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Hostas - unmatched stars of shade gardens
Missouri Ag Connection - 04/01/2024

For those seeking to brighten shaded areas of their garden, look no further than the hosta. Praised by University of Missouri Extension horticulturist David Trinklein as the "Perennial of the Year 2024" by the National Garden Bureau, hostas offer a spectrum of visual interest with minimal maintenance.

Hostas boast a remarkable variety in size, shape, and color. From petite options like "Baby Bunting" to giants like "Emperor Wu," there's a hosta to suit any space. Their foliage comes in a kaleidoscope of greens, blues, and yellows, with some varieties boasting captivating variegations.

The impressive diversity of hostas extends to their leaf characteristics as well. Hosta leaves can be strap-shaped, lance-shaped, or even heart-shaped, with surfaces ranging from smooth to ruffled. While some varieties maintain a consistent color throughout the season, others like viridescent hostas showcase a mesmerizing transformation from light to dark green.

While most consider hostas shade-loving plants, Trinklein advises against placing them in deep shade. Ideally, they prefer a balance of morning sun and afternoon shade, or dappled sunlight. This is especially true for blue-toned hostas, which require more shade than their green and yellow counterparts.

Planting hostas is a breeze. Amending the soil with organic matter like compost or manure ensures proper drainage and provides essential nutrients. Established container plants or divisions of dormant hostas are ideal for planting. Water the plants thoroughly after placing them in the designated holes, ensuring the soil level sits where it did in the container.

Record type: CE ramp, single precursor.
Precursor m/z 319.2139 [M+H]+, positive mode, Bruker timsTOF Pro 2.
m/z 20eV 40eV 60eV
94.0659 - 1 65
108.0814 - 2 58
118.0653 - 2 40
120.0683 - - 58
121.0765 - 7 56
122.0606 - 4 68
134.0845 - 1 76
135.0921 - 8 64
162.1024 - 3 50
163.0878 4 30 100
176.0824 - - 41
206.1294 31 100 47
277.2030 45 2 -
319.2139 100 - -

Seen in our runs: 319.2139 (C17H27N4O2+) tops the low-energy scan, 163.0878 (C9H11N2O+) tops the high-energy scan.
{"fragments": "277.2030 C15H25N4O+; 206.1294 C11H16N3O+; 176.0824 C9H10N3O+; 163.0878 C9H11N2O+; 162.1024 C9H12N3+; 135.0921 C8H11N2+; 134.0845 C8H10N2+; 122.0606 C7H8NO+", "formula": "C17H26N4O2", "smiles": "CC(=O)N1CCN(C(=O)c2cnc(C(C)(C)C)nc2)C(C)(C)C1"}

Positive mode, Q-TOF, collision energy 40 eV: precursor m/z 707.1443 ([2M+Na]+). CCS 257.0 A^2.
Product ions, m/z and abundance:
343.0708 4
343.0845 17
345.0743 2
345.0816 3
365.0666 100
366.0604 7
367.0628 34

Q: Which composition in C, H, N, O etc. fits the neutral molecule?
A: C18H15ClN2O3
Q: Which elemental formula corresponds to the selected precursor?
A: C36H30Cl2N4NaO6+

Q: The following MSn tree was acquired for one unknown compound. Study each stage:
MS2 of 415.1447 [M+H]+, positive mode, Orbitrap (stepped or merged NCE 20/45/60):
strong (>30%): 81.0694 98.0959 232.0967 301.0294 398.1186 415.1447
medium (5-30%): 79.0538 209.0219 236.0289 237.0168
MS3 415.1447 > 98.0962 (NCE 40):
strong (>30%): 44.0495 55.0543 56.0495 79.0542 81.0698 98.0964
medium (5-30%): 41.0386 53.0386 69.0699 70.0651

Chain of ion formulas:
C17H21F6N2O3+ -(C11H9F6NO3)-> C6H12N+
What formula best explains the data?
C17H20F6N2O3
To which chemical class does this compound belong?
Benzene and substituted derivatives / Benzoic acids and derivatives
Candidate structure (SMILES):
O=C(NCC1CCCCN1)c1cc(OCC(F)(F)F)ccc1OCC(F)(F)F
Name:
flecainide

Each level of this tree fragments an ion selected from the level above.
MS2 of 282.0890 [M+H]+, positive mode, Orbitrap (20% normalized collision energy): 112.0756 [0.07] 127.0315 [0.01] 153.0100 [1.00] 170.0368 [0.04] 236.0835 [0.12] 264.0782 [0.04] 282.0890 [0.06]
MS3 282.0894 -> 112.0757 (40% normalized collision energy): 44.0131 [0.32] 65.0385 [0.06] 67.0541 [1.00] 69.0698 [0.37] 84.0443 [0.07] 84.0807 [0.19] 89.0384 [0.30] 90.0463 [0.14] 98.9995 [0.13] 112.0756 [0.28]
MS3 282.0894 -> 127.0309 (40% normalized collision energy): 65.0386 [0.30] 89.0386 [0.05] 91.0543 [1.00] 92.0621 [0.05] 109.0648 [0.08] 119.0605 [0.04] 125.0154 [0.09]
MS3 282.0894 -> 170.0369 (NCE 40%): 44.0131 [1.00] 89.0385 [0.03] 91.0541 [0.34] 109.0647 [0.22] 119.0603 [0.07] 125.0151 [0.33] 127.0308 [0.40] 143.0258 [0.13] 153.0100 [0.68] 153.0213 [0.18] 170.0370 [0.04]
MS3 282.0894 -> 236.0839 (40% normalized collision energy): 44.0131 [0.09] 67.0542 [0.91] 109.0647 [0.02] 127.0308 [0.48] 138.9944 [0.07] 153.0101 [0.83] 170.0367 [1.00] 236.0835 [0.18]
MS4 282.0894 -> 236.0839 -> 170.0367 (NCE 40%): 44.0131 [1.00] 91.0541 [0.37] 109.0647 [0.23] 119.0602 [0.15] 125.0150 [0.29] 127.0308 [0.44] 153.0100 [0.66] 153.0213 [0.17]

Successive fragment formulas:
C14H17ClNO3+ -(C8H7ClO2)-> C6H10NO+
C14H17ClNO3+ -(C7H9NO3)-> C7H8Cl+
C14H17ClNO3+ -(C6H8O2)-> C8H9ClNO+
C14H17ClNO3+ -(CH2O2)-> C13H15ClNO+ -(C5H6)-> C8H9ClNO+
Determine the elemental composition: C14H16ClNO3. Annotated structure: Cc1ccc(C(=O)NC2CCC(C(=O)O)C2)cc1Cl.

There's some debate among gardening experts regarding hosta fertilization. While some believe most soils provide sufficient nutrients, others recommend a balanced fertilizer application in early spring, followed by two more through summer. Regardless of the approach, avoid fertilizing past mid-July as this can hinder winter preparation.

Keeping your hostas hydrated is crucial, particularly during hot summers. Aim for roughly 1.5 inches of water per week. Drooping or burned leaf tips indicate underwatering. Water in the morning to allow leaves to dry quickly and prevent moisture-related diseases.

Propagation is achievable by dividing established hosta clumps in early spring. However, be aware that some varieties require several years of undisturbed growth to mature.

The biggest threats to hostas are slugs, snails, and deer. Fortunately, there are various control methods available, including baits, beer traps, repellents, and fencing. Thankfully, hostas are relatively disease-resistant, with Hosta Virus X (HVX) being the most concerning exception. This virus manifests as unusual markings or puckering on the leaves. Infected plants should be removed to prevent spreading HVX.

With over 4,000 cultivars to choose from, selecting the perfect hosta can be overwhelming. Trinklein suggests opting for award-winning varieties recognized by the American Hosta Society or the American Hosta Growers Association. Once relegated to mere background plants, hostas have rightfully earned their place as the shining stars of shady landscapes. Learn more about hostas on the American Hosta Society website at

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